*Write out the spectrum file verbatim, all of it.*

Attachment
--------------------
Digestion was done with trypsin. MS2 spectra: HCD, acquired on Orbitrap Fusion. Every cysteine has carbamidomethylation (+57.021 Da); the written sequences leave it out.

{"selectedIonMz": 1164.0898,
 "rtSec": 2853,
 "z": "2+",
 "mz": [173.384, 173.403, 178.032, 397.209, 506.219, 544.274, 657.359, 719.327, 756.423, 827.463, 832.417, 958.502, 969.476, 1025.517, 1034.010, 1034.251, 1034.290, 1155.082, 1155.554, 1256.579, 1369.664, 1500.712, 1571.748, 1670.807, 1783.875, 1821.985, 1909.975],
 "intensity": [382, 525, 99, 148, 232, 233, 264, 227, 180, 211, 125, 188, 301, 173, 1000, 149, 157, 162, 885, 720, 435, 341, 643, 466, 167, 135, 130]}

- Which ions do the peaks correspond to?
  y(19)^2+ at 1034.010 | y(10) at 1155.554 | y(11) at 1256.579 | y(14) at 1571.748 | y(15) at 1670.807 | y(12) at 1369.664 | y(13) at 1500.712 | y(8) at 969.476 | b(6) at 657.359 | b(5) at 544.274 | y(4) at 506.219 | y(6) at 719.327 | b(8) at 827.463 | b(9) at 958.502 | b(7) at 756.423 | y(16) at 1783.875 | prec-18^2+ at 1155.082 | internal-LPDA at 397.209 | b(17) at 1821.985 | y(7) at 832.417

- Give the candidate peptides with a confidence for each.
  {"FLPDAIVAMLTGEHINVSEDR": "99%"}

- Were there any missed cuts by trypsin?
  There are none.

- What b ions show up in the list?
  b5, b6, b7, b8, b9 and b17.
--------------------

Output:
Digestion was done with trypsin. MS2 spectra: HCD, acquired on Orbitrap Fusion. Every cysteine has carbamidomethylation (+57.021 Da); the written sequences leave it out.

{"selectedIonMz": 1164.0898,
 "rtSec": 2853,
 "z": "2+",
 "mz": [173.384, 173.403, 178.032, 397.209, 506.219, 544.274, 657.359, 719.327, 756.423, 827.463, 832.417, 958.502, 969.476, 1025.517, 1034.010, 1034.251, 1034.290, 1155.082, 1155.554, 1256.579, 1369.664, 1500.712, 1571.748, 1670.807, 1783.875, 1821.985, 1909.975],
 "intensity": [382, 525, 99, 148, 232, 233, 264, 227, 180, 211, 125, 188, 301, 173, 1000, 149, 157, 162, 885, 720, 435, 341, 643, 466, 167, 135, 130]}

- Which ions do the peaks correspond to?
  y(19)^2+ at 1034.010 | y(10) at 1155.554 | y(11) at 1256.579 | y(14) at 1571.748 | y(15) at 1670.807 | y(12) at 1369.664 | y(13) at 1500.712 | y(8) at 969.476 | b(6) at 657.359 | b(5) at 544.274 | y(4) at 506.219 | y(6) at 719.327 | b(8) at 827.463 | b(9) at 958.502 | b(7) at 756.423 | y(16) at 1783.875 | prec-18^2+ at 1155.082 | internal-LPDA at 397.209 | b(17) at 1821.985 | y(7) at 832.417

- Give the candidate peptides with a confidence for each.
  {"FLPDAIVAMLTGEHINVSEDR": "99%"}

- Were there any missed cuts by trypsin?
  There are none.

- What b ions show up in the list?
  b5, b6, b7, b8, b9 and b17.